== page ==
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Our View: Football clubs should foot the policing bill

footie violence

The draft law prepared by the government, to deal with crowd violence, and sent to the legislature marked ‘urgent’ is unlikely to progress. Parties at the House legal affairs committee as well as the president of the Cyprus Football Association (CFA) asked for its withdrawal on the grounds that it was hastily drafted without any consultation with interested parties. The committee advised the government to have consultations with stakeholders and draft a new law proposal.

The draft law would give the power to a small ministerial committee to order that a match considered high-risk by the police be played behind closed doors, something the CFA vehemently opposes. The CFA president, Giorgos Koumas, who was at the meeting, said the association would not surrender its self-administering powers, even though it was prepared “to take decisions jointly with the state in exceptional cases in which there is danger of episodes.”

It is understandable that the CFA does not want to give up its power to run football. “We have our own measures and our regulations,” said Koumas, asserting that “we will not give the decisions on football to the Chief (of police).” The draft law stipulated that the ministerial committee would meet and take the ‘match with no spectators’ decision on the advice of the chief of police. The truth is that if the police command decided that fans should be barred from a match, because of the danger of violent clashes, there should be no need for the government to impose the decision – the CFA should comply.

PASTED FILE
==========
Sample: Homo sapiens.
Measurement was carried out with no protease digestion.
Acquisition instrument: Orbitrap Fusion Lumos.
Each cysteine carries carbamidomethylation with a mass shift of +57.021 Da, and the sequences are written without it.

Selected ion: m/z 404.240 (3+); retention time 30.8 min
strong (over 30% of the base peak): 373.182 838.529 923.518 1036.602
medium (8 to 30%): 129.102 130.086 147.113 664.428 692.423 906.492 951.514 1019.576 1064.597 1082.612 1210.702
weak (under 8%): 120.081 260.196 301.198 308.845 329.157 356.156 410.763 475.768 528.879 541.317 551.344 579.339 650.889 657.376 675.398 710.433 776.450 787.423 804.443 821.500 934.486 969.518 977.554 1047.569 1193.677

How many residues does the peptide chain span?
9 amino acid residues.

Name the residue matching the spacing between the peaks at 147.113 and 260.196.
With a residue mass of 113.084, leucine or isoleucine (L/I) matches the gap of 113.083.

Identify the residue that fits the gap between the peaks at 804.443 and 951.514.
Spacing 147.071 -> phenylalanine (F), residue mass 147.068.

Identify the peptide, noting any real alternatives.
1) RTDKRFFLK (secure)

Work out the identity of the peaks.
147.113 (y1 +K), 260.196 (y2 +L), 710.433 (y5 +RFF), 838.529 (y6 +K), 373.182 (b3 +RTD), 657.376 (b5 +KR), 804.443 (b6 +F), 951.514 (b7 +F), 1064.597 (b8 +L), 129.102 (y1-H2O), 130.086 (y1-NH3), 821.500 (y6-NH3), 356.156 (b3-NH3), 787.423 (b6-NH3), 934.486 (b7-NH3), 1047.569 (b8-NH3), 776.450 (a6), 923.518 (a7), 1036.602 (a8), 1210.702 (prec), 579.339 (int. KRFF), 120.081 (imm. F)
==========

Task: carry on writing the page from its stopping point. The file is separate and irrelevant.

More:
As we have argued several times in the past, the only solution to the problem of crowd trouble is to make the clubs take responsibility for stadium safety. They should be made to pick up the bill for the policing of matches. When more than six officers are required to ensure law and order at a match, the home club should pay for the extra numbers of police needed. If there was a policing cost, the clubs would make sure ground stewards stopped hooligans taking flare guns, firecrackers and other objects that could cause injuries into the ground. And if a club was served with a bill for the presence of 300 policemen, it would make sure that its fans behaved.

It is outrageous to hear the football clubs criticising the policing and demanding the police do their job properly when there is crowd trouble. It is this irresponsible attitude that the government must end by charging clubs for policing. This sense of entitlement by irresponsible club chiefs – demanding big numbers of policemen at matches, for whom the taxpayer will pay, while they do nothing to stop their fans misbehaving – is what the government should stop.

By all means, the CFA should be left to run football without state interference, but the clubs whose violent fans need extra policing should pick up the bill. It is the only way to make the clubs take ownership of the crowd trouble and control their supporters.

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